“My game plan is to have a set of samples that are dedicated for the ecommerce platform,” she says. The process, though still in development, will likely include brides paying a small fee to borrow several gowns, which can then be shipped out to them for an in-person evaluation. “They try them in their home and, fingers crossed, they fall in love with one and order it,” Jordan explains.

If the bride chooses to order a gown, the cost to borrow the samples can then be deducted from the final invoice.


Transforming the traditional face-to-face process of purchasing a bridal gown into something that can be done through digital channels takes advanced systems. Jordan says much of that tech is already entwined in bridal. “It’s in everything I’m doing on the backend of production, all of the different programs and such that we use as a team to talk to one another.”

In addition, her brand relies on technology to feature visual assets including photos and videos on the brand’s website, along with social media outreach to its customer base. The integration of multiple components was something that drew Jordan to the Wix system originally. “It was really important to have a platform that we could manage easily and that would have a built-in ecommerce function,” she says. “Wix just made sense for my business.”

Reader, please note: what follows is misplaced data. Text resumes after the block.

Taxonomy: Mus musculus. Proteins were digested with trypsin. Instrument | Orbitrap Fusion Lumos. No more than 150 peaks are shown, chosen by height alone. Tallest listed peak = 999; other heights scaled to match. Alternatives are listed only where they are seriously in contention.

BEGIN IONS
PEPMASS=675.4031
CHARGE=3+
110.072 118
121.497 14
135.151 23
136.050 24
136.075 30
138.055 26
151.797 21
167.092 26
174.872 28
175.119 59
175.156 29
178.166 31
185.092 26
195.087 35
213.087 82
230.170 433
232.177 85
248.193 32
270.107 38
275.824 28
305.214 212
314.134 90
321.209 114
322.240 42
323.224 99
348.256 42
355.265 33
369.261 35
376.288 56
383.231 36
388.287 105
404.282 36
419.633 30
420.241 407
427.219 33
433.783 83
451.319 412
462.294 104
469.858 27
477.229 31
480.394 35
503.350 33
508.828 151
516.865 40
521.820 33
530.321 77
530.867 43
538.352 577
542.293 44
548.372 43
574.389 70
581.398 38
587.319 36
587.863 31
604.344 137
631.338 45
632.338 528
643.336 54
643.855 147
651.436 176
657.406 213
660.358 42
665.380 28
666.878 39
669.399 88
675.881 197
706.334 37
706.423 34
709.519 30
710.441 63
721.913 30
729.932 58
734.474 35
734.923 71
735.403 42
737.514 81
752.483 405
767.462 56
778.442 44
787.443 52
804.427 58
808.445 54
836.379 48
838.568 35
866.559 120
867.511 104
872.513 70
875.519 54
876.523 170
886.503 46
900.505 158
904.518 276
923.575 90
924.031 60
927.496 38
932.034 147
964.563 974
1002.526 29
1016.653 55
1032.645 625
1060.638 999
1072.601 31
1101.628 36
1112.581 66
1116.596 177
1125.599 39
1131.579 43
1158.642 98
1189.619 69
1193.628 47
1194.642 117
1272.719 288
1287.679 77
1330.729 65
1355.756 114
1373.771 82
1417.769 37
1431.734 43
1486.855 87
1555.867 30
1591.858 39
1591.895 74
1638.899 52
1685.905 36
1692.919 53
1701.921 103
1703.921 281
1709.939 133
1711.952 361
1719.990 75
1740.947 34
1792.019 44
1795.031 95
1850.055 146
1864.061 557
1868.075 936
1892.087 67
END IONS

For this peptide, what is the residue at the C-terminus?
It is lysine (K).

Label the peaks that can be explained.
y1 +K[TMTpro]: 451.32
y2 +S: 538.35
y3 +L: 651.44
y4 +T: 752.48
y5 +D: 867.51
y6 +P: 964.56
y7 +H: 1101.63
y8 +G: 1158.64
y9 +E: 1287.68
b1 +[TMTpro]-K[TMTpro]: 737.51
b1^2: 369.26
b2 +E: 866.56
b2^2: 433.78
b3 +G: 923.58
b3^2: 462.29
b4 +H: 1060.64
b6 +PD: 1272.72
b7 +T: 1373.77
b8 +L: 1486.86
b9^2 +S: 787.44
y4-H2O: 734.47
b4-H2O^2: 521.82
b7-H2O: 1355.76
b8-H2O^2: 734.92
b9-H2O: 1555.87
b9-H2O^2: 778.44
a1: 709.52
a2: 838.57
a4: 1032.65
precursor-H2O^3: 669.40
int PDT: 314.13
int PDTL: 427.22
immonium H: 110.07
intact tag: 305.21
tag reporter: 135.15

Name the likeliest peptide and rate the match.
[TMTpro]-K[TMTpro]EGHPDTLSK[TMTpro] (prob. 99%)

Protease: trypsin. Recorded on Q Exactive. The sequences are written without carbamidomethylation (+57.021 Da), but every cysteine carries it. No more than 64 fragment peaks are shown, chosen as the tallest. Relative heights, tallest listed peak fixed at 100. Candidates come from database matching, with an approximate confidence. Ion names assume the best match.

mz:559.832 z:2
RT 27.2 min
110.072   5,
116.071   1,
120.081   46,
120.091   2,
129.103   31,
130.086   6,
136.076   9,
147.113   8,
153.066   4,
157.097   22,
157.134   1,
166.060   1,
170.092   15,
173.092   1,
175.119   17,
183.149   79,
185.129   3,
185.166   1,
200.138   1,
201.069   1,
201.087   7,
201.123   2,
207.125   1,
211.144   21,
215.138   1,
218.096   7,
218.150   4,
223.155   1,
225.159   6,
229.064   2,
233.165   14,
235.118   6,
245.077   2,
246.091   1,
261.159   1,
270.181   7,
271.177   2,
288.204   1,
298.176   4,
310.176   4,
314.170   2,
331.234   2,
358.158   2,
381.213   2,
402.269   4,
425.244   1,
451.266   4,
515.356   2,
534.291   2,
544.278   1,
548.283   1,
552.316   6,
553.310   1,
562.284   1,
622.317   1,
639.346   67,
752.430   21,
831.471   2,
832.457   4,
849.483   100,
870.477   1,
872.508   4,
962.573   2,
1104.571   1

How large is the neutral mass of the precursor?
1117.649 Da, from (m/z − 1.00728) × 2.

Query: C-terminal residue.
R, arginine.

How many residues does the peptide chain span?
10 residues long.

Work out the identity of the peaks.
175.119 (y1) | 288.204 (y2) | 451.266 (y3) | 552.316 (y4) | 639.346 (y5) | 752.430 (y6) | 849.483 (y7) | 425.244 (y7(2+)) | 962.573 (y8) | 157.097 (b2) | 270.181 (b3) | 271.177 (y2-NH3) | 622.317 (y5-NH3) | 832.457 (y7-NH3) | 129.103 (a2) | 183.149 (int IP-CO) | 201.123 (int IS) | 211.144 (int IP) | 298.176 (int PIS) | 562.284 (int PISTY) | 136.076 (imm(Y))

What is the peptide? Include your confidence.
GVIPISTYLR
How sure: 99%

Customers can use the software’s communication tools to reach out to Jordan’s team. “I think what’s so nice for the bride is, they have the ability to communicate with us directly through the website and they can send us any information or questions that they have,” she says. On the ordering side, Wix takes incoming orders and generates an invoice, saving time and quickly getting everything into the team’s hands.

“We then put it into our production chart and then when it’s time to invoice, it has all of the bride’s information, such as their email, their phone, all of that,” Jordan says. Shipments go out via FedEx and are confirmed in Wix, with order status and tracking information going out to the bride so they receive all their information seamlessly.

Launching her ecommerce storefront prompted Jordan to look at the business’s product mix to see what could be done simply and quickly so the brand could get into the digital marketplace without a lot of delays. She had a picture of how she wanted the offerings to evolve and she stuck to that.

“I had different opportunities to sell other things that weren’t necessarily mine, but were complementary items,” Jordan says. She opted not to do that, and instead focused on her own brand and its long-term evolution. “When we developed the store, I thought about how we could make dresses a thing for us.” Jordan knew the logistics would be complex and wanted to get the right process in place, particularly when it came to giving each bride the ability to see what she might end up buying.

“We worked through that for a while until we felt comfortable with the concept of dedicated gowns for our ecommerce platform that we can ship to the bride for a small fee,” Jordan says.

As she works through the challenges and continues to move her brand forward, Jordan has spoken with many others in her industry about what they’re hearing from brides, and even from wedding planners and others in the field.

“I’m not afraid to talk to a certain group of designer friends that I have, because we all reach different brides, and we’re all in this together,” Jordan says. “If you have people like that in your industry that you can talk to and bounce ideas off, it can only help you.”

Julie Knudson is a freelance business writer who focuses on retail, hospitality and technology.